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Fians, Fairies and Picts   By: (1851-1925)

Book cover

First Page:

[Illustration: PLATE I.

SELECTIONAL VIEW AND GROUND PLAN OF UNDERGROUND GALLERY, CALLED UAMH SGALABHAD , NEAR MOL A DEAS, HUISHNISH, ISLAND OF SOUTH UIST.

Frontispiece. ]

FIANS, FAIRIES AND PICTS

BY

DAVID MACRITCHIE

AUTHOR OF "THE TESTIMONY OF TRADITION"

"Sometimes ... it seems that the stones are really speaking speaking of the old things, of the time when the strange fishes and animals lived that are turned into stone now, and the lakes were here; and then of the time when the little Bushmen lived here, so small and so ugly, and used to sleep in the wild dog holes, and in the 'sloots,' and eat snakes, and shoot the bucks with their poisoned arrows ... Now the Boers have shot them all, so that we never see a little yellow face peeping out among the stones ... And the wild bucks have gone, and those days, and we are here." WALDO, in The Story of an African Farm.

WITH ILLUSTRATIONS

LONDON KEGAN PAUL, TRENCH, TRÜBNER & CO., LTD. PATERNOSTER HOUSE, CHARING CROSS ROAD 1893

INTRODUCTION.

The following treatise is to some extent a re statement and partly an amplification of a theory I have elsewhere advanced.[1] But as that theory, although it has been advocated by several writers, especially during the past half century, is not familiar to everybody, some remarks of an explanatory nature are necessary. And if this explanation assumes a narrative form, not without a tinge of autobiography, it is because this seems the most convenient way of stating the case.

It is now a dozen years or thereabouts since I first read the "Popular Tales of the West Highlands," by Mr. J.F. Campbell, otherwise known by his courtesy title of "Campbell of Islay." Mr. Campbell was, as many people know, a Highland gentleman of good family, who devoted much of his time to collecting and studying the oral traditions of his own district and of many lands. His equipment as a student of West Highland folklore was unique. He had the necessary knowledge of Gaelic, the hereditary connection with the district which made him at home with the poorest peasant, and the sympathetic nature which proved a master key in opening the storehouse of inherited belief. It is not likely that another Campbell of Islay will arise, and, indeed, in these days of decaying tradition, he would be born too late.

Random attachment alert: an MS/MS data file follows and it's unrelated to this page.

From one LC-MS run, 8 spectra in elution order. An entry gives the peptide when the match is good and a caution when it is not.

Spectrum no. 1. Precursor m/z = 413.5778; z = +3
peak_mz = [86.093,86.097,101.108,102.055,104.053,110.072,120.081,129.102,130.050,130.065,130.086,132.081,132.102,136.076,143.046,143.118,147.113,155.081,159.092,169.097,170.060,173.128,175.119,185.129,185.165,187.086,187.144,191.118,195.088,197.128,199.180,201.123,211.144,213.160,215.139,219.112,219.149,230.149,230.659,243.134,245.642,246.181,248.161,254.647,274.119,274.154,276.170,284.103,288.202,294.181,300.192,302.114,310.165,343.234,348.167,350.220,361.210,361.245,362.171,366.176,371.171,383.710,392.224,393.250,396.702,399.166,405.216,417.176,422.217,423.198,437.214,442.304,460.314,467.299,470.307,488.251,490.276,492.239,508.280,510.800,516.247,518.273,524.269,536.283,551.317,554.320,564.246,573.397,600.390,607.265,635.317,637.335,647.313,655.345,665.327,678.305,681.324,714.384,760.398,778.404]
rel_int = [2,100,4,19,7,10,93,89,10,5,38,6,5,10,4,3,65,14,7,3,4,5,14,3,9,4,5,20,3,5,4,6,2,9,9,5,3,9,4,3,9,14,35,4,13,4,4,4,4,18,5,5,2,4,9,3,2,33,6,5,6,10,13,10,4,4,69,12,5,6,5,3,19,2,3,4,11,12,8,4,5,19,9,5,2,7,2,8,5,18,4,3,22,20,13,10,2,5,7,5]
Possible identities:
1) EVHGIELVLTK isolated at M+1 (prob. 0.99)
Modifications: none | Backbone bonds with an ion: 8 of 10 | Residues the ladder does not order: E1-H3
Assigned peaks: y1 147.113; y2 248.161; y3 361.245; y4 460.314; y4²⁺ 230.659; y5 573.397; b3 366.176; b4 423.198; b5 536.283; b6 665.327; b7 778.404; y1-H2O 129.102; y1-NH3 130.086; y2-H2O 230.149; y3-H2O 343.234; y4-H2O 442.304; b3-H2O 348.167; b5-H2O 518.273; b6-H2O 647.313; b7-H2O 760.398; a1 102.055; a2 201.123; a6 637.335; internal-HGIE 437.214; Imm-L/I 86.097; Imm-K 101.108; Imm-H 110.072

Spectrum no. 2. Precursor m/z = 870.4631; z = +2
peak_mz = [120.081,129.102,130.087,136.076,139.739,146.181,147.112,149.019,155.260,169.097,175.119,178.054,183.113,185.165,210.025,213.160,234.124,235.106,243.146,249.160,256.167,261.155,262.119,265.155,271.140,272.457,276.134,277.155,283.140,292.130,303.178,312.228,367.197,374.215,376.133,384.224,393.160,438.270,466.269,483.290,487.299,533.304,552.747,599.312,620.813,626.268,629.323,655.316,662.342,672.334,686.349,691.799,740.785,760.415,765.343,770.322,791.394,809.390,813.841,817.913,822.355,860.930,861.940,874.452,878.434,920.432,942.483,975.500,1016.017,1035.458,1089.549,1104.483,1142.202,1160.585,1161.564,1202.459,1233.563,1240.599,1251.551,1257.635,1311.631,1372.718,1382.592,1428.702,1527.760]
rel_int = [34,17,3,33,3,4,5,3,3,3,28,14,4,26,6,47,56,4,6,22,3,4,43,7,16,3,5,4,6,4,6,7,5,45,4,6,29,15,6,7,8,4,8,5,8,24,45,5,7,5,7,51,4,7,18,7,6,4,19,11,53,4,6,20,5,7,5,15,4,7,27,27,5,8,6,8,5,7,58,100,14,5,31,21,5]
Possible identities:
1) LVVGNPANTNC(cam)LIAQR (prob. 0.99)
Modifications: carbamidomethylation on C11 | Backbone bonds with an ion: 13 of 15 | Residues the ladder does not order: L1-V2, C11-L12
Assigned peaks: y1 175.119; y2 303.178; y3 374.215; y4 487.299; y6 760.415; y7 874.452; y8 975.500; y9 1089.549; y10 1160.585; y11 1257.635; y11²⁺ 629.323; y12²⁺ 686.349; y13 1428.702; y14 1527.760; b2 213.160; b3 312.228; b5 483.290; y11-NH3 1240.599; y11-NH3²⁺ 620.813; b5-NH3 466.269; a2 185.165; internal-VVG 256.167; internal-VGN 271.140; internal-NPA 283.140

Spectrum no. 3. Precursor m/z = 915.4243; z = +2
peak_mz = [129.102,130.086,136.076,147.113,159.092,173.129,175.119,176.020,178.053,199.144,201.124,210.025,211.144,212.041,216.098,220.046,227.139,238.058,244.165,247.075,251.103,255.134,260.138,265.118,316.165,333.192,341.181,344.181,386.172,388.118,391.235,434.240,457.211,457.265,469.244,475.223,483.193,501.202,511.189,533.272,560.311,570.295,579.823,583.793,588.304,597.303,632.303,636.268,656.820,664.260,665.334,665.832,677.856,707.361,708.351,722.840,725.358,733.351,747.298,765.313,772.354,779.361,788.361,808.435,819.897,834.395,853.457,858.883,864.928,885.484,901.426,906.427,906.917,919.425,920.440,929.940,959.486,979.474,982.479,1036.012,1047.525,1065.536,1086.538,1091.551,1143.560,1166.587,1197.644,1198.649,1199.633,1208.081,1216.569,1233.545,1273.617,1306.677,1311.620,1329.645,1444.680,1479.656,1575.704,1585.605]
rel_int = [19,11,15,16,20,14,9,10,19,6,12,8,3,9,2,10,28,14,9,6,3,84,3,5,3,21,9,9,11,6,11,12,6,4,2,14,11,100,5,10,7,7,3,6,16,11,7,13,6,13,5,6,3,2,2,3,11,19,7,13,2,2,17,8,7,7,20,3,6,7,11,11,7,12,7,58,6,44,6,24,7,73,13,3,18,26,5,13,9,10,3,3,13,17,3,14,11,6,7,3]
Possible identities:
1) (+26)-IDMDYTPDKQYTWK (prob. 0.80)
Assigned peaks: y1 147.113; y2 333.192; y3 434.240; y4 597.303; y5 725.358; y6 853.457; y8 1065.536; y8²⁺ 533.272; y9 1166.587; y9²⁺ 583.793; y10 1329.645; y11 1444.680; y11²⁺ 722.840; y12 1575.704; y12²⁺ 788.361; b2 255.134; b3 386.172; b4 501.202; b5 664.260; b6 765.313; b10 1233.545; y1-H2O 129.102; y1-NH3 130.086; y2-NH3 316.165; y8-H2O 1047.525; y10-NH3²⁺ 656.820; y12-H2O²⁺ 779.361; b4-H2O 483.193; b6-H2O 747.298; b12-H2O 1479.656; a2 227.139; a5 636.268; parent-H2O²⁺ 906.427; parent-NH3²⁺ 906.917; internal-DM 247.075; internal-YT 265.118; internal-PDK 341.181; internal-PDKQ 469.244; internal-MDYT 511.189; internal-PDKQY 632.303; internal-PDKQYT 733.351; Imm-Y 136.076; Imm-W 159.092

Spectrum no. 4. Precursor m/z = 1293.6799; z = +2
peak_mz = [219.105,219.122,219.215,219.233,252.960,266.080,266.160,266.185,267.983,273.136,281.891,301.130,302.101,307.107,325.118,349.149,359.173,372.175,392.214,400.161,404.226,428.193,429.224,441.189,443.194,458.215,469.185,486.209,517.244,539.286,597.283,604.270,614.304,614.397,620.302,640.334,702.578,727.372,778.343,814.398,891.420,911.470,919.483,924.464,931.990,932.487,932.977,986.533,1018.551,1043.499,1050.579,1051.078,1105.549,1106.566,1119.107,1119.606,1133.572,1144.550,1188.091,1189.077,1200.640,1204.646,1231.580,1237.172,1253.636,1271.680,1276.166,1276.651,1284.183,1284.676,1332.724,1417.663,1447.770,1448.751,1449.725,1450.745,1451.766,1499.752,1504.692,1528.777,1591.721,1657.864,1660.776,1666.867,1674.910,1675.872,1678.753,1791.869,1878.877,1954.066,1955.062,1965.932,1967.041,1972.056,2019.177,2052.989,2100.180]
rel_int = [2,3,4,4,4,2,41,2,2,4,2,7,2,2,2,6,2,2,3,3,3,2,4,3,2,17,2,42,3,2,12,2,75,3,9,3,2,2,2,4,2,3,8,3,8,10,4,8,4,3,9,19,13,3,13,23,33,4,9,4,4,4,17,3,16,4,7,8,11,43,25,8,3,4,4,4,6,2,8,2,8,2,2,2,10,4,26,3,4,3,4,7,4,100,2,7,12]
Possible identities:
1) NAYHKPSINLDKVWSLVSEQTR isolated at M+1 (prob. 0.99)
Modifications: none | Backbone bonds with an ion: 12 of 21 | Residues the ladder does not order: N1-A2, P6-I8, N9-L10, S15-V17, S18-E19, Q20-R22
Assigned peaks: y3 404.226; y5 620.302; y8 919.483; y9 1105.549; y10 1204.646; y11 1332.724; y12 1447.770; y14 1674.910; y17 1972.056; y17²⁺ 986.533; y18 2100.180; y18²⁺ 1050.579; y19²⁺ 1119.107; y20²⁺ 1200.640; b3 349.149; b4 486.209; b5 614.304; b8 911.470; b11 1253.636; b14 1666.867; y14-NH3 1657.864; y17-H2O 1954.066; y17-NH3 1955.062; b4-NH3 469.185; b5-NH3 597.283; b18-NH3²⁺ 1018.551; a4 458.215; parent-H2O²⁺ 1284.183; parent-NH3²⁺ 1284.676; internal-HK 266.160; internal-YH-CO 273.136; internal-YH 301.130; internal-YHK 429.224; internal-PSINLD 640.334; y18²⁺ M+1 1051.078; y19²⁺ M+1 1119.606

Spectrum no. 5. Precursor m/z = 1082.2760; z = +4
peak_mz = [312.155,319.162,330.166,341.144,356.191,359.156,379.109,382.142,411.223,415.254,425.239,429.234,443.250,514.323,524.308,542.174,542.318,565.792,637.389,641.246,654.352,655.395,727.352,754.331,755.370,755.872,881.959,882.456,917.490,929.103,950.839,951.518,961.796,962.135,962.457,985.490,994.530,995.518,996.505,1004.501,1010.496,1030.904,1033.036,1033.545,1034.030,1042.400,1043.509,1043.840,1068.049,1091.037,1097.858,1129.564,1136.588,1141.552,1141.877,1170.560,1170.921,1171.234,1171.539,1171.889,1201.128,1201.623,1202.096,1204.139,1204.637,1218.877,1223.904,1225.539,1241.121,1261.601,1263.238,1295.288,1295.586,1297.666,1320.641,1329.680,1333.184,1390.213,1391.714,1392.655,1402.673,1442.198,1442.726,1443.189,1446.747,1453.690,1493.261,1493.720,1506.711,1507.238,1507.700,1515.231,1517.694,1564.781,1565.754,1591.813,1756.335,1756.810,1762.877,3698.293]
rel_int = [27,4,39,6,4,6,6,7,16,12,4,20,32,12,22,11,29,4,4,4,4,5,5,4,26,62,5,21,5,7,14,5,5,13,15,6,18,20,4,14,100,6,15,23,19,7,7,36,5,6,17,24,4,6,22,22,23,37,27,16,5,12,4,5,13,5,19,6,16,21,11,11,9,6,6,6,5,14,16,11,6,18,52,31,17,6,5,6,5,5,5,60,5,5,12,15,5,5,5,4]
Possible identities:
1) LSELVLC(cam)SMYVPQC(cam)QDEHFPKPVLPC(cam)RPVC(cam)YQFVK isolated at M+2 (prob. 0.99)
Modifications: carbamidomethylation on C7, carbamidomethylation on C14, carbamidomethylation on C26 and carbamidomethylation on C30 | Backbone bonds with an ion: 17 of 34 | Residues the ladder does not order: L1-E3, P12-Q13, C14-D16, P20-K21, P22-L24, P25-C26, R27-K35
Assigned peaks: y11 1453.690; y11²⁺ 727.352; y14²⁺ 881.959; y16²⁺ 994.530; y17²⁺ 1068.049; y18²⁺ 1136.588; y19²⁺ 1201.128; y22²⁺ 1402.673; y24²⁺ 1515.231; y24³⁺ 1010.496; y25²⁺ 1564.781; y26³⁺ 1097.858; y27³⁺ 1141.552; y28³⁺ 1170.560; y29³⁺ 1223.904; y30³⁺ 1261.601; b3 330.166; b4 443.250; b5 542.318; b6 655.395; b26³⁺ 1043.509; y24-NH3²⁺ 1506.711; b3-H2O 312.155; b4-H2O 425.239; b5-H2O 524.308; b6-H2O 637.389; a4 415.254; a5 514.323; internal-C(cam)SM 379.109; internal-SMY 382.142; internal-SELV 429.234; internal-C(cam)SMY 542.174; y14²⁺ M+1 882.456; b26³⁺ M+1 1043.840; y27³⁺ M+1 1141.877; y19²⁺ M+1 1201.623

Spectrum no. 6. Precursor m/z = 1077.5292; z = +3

In reading his book, then, for the first time, what impressed me more than anything else in his pages were statements such as the following:

"The ancient Gauls wore helmets which represented beasts. The enchanted king's sons, when they come home to their dwellings, put off cochal [a Gaelic word signifying], the husk, and become men; and when they go out they resume the cochal , and become animals of various kinds. May this not mean that they put on their armour? They marry a plurality of wives in many stories. In short, the enchanted warriors are, as I verily believe, nothing but real men, and their manners real manners, seen through a haze of centuries.... I do not mean that the tales date from any particular period, but that traces of all periods may be found in them that various actors have played the same parts time out of mind, and that their manners and customs are all mixed together, and truly, though confusedly, represented that giants and fairies and enchanted princes were men ... that tales are but garbled popular history, of a long journey through forests and wilds, inhabited by savages and wild beasts; of events that occurred on the way from east to west, in the year of grace, once upon a time" (I. cxv. cxvi.). "The Highland giants were not so big but that their conquerors wore their clothes; they were not so strong that men could not beat them, even by wrestling. They were not quite savages; for though some lived in caves, others had houses and cattle and hoards of spoil" (I... Continue reading book >>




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